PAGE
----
The group started to record a covers album to follow up Dub 56, but that plan changed during the sessions. For half of Hard Band for Dead, the Toasters rely on outside sources, whether covering them or deriving from them. The band applies its touch to classic ska (Prince Buster’s “Hard Man fe’ Dead”), rock and roll from the ’50s (“Chuck Berry,” a history of ska set to the tune of “You Never Can Tell”) and ’60s (Johnny Rivers’ “Secret Agent Man”), TV theme music (Get Smart and Mighty Mouse), and its own previous repertoire (“Talk Is Cheap”). The closing number, “Dave Goes Crazy,” is a piano-driven ska interpretation of Rimsky-Korsakov’s “Flight of the Bumblebee.” As for the new material, “Don’t Come Running,” “I Wasn’t Going to Call You Anyway,” “Skaternity” and the anthemic “2 Tone Army” (“There’s a new bug that’s goin’ around … With a ’90s beat on a ’50s sound / They’re wearing bomber flights and combat boots / Skater pants and ’60s suits / In a lifestyle that’s hard to refute / It’s a modern look, but it’s all about roots”) are among the Toasters’ finest songs. Thanks to the high energy and verve — not to mention cameos by such distinguished guests as Lester Sterling, Laurel Aitken, King Django and Ventures guitarist Gerry McGee — Hard Band for Dead is one of the Toasters’ most satisfying albums.

By comparison, Don’t Let the Bastards Grind You Down falls short on variety. It includes plenty of good songs; “I’m Running Right Through the World,” “Everything You Said Has Been a Lie,” “Spooky Graveyard,” and the relentlessly energetic title track belong with the Toasters’ best. The crew also experiments with a reggaeton approach on “Woyay.” But most of the tracks hew too closely to standard ska, making the album feel corseted. Perhaps that restrained vibe reflects increasing tension within the band, as well as increasing pressures from the outside. DLTBGYD turned out to be the last studio album recorded by the classic Toasters line-up, as well as the final Toasters release on Moon Ska. The label closed its doors two years later (although its UK affiliate, Moon Ska World, remains in business), and the musicians subsequently drifted apart. The Best of the Toasters (on Moon Ska World) and History Book (on an Australian label) both excerpt generously from the band’s Moon Ska releases.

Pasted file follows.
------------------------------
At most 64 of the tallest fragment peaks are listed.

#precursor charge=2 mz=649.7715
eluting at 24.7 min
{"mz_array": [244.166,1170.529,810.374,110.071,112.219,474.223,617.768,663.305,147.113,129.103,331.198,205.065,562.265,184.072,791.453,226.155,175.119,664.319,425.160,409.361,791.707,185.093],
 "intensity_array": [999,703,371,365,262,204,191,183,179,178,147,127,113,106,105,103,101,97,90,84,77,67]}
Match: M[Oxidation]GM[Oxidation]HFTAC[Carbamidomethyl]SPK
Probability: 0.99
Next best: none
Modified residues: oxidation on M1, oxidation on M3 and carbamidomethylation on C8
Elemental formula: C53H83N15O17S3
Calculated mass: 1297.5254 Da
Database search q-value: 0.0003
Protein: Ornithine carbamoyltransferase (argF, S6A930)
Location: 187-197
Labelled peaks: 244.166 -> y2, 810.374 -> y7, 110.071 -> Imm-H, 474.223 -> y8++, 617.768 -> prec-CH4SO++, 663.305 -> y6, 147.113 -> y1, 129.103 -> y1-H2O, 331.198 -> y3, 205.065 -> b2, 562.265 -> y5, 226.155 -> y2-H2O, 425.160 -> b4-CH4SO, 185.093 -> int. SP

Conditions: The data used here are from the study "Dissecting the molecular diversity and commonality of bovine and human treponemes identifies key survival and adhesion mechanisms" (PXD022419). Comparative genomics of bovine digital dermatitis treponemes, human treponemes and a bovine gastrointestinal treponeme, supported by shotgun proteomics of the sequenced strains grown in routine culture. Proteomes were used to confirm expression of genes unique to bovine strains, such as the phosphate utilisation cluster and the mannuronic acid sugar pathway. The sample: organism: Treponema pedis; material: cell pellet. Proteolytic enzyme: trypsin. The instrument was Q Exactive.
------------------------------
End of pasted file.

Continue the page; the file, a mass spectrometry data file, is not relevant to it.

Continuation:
Two years after Moon Ska closed up shop, Hingley was back with a new label, Megalith, and a new Toasters CD, Enemy of the System. Only Hingley, Brian Sledge and Dave Barry remain from the band’s ’90s core line-up, although several other musicians on the album had played alongside the Toasters in the past. A lot of the lyrics reflect the recent losses Bucket had faced: “Whatever happened to the world I know? / I don’t recognize the scenery / Too many changes, I don’t understand / I liked it better how it used to be.” The music is consistently upbeat, but the playing is even more restrained and predictable than it was on DLTBGYD. The CD does contain several enjoyable tracks, particularly “Modern World America,” “Sitting on Top of the World,” “Pirate Radio,” the laid-back “Pendulum,” the drinking song “Can I Get Another” and “Skafinger” (a revision of the Bar-Kays’ “Soul Finger”). On the down side, the remake of the New York Fever track “Social Security” does nothing to improve on the original, and “Sweet Home Town Jamaica,” a blatant (and uncredited) rewrite of “Sweet Home Alabama,” is easily the low point of the Toasters’ entire recording career.

Rare as Toast is a ten-song collection of remixes and other non-album cuts, most of which first appeared on a variety of ska compilations. Live June 28, 2002: The Bowery Collection was recorded on stage at CBGB, just two months after Enemy of the System‘s release. Live in Brazil and Toasters en Caracas were both recorded onstage during a 1993 South American tour.

One More Bullet loosens the groove and puts it in service of a more consistent, confident set of songs. Dave Barry’s organ playing shines , but new bassist Jason Nwagbaraocha turns out to be the MVP, providing a roots-reggae vocal foil to Bucket on the surveillance-lamenting “What a Gwan,” the busy, bubbling “Where’s the Freedom?” and a second take on “Run Rudy Run” (first heard on the Recriminations EP). The band applies its own appealing stamp to covers of the Dave Clark Five’s “Bits and Pieces” and the Everly Brothers’ “When Will I Be Loved.” A fine return to form. (Megalith released a three-song teaser EP in advance of the album.)

In Retrospect is the most comprehensive overview of the band’s work to date: 21 tracks, ranging from the title song of Recriminations to “Pirate Radio” (from Enemy of the System). The anthology serves as a testament to Bucket’s perseverance and passionate love of ska — qualities that undoubtedly will keep the Toasters in good position to catch (or generate) ska’s inevitable fourth wave.

[Delvin Neugebauer]